At Source, we embrace both the traditional and the digital world, with effective PR and communications at the heart of what we do. Get in touch with us on 01829 7208789 to learn more, or follow us on Twitter (@source_tweets), Facebook (@SourcePublicRelations) and LinkedIn (The Source).

SOCIAL MEDIA MANAGEMENT TAKES A NEW TWIST

Social media management takes a new twist as Twitter announces plans to ban political ads from its service globally, with the action to come into force on 22 November.

The broad ban will cover all adverts specific to candidates and issues, however some ads will be allowed to remain, including those encouraging people to vote. The organisation says, via a tweet, that they ‘believe political message reach should be earned, not bought…?’.

This comes ahead of the US Presidential election campaign as well as the General Election here in the UK.   Although on one level it makes sense and provides more of a level playing field for campaigners, regardless of their financial backing, it does open a whole area of debate.

Some of the key points that come to mind, include whether it is right for a media outlet to ban all political advertising or would it be better to implement the existing guidelines on advertising that prevent false claims, libel or malign forces acting inappropriately?

There are also a number of very grey areas including; what exactly determines a political advert?  Should the ban cover all topics relating to racial equality, women’s rights or even climate change?  It’s clear that an all-out ban would be hard to police, subjective as to what areas are covered and could pose more problems than it answers.

There is no doubt that ‘fake news’ or worse still intentionally deceptive stories should be more effectively managed on-line or at least come with an open disclaimer.  There is a growing problem of fake news as it polarises opinion, misleads and unduly influences susceptible voters – often even making the news in more genuine outlets.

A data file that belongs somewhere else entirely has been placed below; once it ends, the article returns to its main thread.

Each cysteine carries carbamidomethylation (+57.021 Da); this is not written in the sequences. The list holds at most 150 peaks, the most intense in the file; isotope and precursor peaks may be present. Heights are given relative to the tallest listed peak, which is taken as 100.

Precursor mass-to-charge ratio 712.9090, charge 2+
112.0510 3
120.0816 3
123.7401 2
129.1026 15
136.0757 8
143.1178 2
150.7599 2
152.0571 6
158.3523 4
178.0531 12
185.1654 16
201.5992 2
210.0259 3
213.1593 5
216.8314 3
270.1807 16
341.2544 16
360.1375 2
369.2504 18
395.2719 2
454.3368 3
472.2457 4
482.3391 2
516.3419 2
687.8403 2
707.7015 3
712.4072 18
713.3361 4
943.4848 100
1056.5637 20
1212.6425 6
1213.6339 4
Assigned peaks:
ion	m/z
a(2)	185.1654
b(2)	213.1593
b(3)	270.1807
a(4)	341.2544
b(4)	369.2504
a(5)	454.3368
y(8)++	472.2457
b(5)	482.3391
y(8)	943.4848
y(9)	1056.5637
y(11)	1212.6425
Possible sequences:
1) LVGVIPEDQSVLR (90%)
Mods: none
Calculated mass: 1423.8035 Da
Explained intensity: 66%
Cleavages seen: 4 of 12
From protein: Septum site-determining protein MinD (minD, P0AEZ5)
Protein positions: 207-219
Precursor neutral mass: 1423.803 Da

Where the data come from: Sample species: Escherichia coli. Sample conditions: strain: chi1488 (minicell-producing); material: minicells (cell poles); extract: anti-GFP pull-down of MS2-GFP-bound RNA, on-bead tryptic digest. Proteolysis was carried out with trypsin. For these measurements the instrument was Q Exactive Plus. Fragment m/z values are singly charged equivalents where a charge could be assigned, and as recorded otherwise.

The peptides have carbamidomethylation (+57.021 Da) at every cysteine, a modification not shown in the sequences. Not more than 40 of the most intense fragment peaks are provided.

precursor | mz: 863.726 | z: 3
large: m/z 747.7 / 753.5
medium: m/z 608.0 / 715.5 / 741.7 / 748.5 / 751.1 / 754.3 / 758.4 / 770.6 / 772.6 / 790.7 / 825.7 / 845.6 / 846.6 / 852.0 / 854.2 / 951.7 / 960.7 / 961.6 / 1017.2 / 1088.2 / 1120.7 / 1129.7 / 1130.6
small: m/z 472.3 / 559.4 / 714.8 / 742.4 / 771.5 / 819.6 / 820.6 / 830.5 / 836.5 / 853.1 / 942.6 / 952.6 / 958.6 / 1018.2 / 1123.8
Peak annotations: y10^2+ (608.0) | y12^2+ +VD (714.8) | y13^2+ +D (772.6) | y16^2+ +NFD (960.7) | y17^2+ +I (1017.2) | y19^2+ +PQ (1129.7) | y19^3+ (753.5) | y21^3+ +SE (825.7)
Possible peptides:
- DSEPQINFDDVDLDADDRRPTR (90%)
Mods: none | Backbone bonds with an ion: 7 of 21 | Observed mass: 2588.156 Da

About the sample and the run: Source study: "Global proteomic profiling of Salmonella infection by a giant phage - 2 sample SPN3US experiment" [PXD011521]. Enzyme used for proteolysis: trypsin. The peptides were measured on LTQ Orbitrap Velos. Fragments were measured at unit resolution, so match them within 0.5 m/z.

The Conservative Party has also recently been told off for doctoring a video of Sir Keir Starmer outlining Labour’s position on Brexit.  Anyone with a modicum of intelligence could immediately tell it was a ‘joke’, however there is a fear that over policing of such activities or such extreme social media management could both dry up political debate but worse still put politics above mockery – at a time when our political leaders are opening themselves to satire and Spitting Image is making a timely comeback.

Twitter exemptions

As we wait for the full details of Twitter exemptions next month, it’s a shame that a media outlet is planning to unilaterally determine what advertisers can or can’t say and to therefore ironically have an influence on a political outcome.  Perhaps it is because they simply want to apply pressure on competitors like Facebook who secure significant revenue streams from political advertisers?

The media is no doubt changing and rightfully so.  We must however welcome, embrace and use new digital communications platforms but it’s critically important that the media operates to a level playing field where rules regarding false promises or advertising are closely monitored and managed.  If that is the case then there would be no need for media outlets to take matters into their own hands and influence their own audiences by determining what they’re willing to share with their customers.

ELMAC TECHNOLOGIES TURN TO SOURCE PR FOR PR AND SOCIAL SUPPORT

Elmac Technologies, head quartered in North Wales, has appointed Source PR to support the business with their media relations, social media management and stakeholder engagement.  The company is one of the world’s leading suppliers of Flame Arresters, supplying clients and distributors around the world.

Elmac’s innovative Flame Arresters and Low-Pressure Venting Equipment are utilised by OEM’s and Operators in a wide range of industry sectors including; petrochemicals, oil and gas, bio-fuels, mining, pharmaceuticals, power generation, agrochemicals and distilleries.